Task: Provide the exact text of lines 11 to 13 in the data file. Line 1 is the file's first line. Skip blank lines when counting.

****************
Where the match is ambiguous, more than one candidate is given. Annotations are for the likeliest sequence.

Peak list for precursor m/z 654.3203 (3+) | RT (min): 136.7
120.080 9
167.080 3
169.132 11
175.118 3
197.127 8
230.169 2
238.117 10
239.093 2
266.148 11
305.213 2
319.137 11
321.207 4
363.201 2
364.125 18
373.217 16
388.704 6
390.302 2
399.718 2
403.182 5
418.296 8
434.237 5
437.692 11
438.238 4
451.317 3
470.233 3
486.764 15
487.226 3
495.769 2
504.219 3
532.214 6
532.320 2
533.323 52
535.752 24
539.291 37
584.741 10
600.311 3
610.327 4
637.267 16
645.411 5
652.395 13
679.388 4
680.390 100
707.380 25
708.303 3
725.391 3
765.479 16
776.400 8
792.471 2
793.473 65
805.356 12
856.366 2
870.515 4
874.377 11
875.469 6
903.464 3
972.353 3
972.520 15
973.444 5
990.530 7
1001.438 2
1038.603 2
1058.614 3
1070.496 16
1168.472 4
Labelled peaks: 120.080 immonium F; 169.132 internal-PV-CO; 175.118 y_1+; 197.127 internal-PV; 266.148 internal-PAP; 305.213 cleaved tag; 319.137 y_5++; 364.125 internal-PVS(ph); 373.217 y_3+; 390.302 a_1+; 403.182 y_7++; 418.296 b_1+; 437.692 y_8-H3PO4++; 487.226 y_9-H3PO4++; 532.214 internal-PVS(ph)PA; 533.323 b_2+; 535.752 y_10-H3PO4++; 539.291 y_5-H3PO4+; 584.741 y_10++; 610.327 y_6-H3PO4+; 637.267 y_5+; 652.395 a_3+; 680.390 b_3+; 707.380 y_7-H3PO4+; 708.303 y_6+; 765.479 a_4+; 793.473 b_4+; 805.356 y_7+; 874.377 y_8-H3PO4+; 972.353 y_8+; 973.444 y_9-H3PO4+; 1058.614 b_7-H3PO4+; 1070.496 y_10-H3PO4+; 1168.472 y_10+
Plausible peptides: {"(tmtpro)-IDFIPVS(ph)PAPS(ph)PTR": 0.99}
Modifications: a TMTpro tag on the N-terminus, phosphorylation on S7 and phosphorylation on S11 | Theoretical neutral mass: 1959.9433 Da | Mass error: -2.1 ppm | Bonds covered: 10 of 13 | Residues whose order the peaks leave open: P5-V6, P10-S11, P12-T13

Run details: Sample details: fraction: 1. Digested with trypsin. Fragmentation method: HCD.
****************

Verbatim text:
266.148 11
305.213 2
319.137 11